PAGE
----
(END VIDEO CLIP)

RADDATZ: The counteroffensive now at a critical point, with some of the fiercest fighting yet. Inch by inch, Ukrainian soldiers trying to regain territory lost to the Russians in the south and east. General Oleksandr Syrskyi in charge of the eastern flank, including the city of Bakhmut.

(BEGIN VIDEO CLIP)

RADDATZ: Do you think you can take Bakhmut?

GEN. OLEKSANDR SYRSKYI, COMMANDER, UKRAINIAN GROUND FORCES: Yes, of course. I assure you.

(END VIDEO CLIP)

RADDATZ: In Central Ukraine, we saw soldiers training for these battles, the military looking for help anywhere it can.

(BEGIN VIDEO CLIP)

RADDATZ: These are all border guard officers, law enforcement trained, but now, they’re training for combat.

(END VIDEO CLIP)

RADDATZ: Simulating an assault, seizing enemy positions and practicing evacuating the wounded, which will almost certainly become a reality, Ukrainians suffering heavy losses in this counteroffensive.

(BEGIN VIDEO CLIP)

RADDATZ: The losses have been great in this counteroffensive?

(END VIDEO CLIP)

RADDATZ: Despite the Ukrainian casualties, the general said, the enemy is suffering eight to 10 times higher troop losses.

General Oleksandr Tarnavskyi commanding troops in the south, telling me the full power of the Ukrainian military has yet to be seen.

(BEGIN VIDEO CLIP)

RADDATZ: The main assault is still yet to come in this counteroffensive?

I’m sure of that, he says. We haven’t reached our full potential in terms of troops and equipment.

(END VIDEO CLIP)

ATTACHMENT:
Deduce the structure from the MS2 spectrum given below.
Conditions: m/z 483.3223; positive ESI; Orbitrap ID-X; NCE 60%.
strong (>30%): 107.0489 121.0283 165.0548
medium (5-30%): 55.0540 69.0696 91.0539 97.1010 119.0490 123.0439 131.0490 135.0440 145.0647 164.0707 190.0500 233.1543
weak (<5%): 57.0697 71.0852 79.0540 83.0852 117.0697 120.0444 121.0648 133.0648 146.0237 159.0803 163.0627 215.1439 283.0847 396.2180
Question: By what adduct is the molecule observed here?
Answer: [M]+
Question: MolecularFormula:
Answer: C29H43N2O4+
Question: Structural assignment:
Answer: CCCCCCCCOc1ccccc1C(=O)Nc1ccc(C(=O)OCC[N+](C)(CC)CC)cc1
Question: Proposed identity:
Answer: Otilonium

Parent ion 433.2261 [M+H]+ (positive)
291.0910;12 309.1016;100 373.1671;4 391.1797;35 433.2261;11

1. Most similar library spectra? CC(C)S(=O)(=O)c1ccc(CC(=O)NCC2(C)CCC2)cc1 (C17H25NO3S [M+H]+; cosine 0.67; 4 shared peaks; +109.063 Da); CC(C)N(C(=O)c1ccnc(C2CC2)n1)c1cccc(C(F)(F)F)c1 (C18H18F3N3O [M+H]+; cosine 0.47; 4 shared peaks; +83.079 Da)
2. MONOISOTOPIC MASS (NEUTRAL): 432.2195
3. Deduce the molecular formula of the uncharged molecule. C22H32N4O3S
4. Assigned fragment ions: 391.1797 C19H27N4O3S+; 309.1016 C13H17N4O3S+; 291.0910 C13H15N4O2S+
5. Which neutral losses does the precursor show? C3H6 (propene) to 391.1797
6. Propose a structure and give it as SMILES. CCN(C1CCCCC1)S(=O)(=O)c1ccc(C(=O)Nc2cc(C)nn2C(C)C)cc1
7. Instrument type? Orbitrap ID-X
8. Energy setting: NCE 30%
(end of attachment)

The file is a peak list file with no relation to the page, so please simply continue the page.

RADDATZ: And a big help, the Ukrainians believe, cluster munitions, which the Biden administration has just announced it will provide, despite the fact it is a weapon is banned by most NATO allies. A move Andriy Yermak, Zelenskyy’s top adviser, says will make a difference.

(BEGIN VIDEO CLIP)

ANDRIY YERMAK, HEAD OF UKRAINIAN PRESIDENTIAL OFFICE: You know, we ask only these things which are very important. And of course, now we need it to win this war.

(END VIDEO CLIP)

RADDATZ: Since the war began, the U.S. has promised more than $41 billion in aid to Ukraine, including Patriot defense systems, artillery and Bradley fighting vehicles. But Ukraine has insisted that what it needs most is help from the sky. F-16 fighter jets, the U.S. is allowing the allies to send have yet to arrive even with the counteroffensive at a critical point.

(BEGIN VIDEO CLIP)

RADDATZ: You still don’t have those F-16s, and there’s other — there are other weapons you want as well. Can you succeed without them?

ZELENSKYY (through translator): F-16 or any other equipment that we do need will give us an opportunity to move faster, to save more lives, to stand our ground for a longer time. But the most important thing is the spirit of our people.

RADDATZ: But, Mr. President, you talk about lives being lost because it takes longer. And in the same breath, you want and wanted the weapons you have right away. So, has the foot dragging from the allies or from the U.S. cost lives?